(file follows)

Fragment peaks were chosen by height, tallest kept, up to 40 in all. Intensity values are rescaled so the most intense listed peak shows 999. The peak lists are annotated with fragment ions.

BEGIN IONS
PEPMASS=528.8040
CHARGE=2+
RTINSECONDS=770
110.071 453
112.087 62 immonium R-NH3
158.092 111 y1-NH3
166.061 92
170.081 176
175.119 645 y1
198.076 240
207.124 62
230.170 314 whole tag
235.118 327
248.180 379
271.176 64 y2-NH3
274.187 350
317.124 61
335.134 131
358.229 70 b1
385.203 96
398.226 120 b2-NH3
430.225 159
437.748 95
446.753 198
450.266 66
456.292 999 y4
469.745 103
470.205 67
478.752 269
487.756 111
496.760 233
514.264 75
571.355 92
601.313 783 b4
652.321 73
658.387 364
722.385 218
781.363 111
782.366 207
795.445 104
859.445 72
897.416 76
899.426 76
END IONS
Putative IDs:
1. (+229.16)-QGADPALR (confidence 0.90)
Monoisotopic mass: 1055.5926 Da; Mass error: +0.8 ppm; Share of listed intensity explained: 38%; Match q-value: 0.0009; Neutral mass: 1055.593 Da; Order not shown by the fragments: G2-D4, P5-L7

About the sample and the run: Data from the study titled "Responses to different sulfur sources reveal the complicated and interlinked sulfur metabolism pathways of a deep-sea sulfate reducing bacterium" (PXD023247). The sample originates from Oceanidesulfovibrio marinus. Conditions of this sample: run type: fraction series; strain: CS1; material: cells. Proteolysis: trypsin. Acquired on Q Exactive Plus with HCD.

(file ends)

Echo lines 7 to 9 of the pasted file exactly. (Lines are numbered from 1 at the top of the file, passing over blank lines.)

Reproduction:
112.087 62 immonium R-NH3
158.092 111 y1-NH3
166.061 92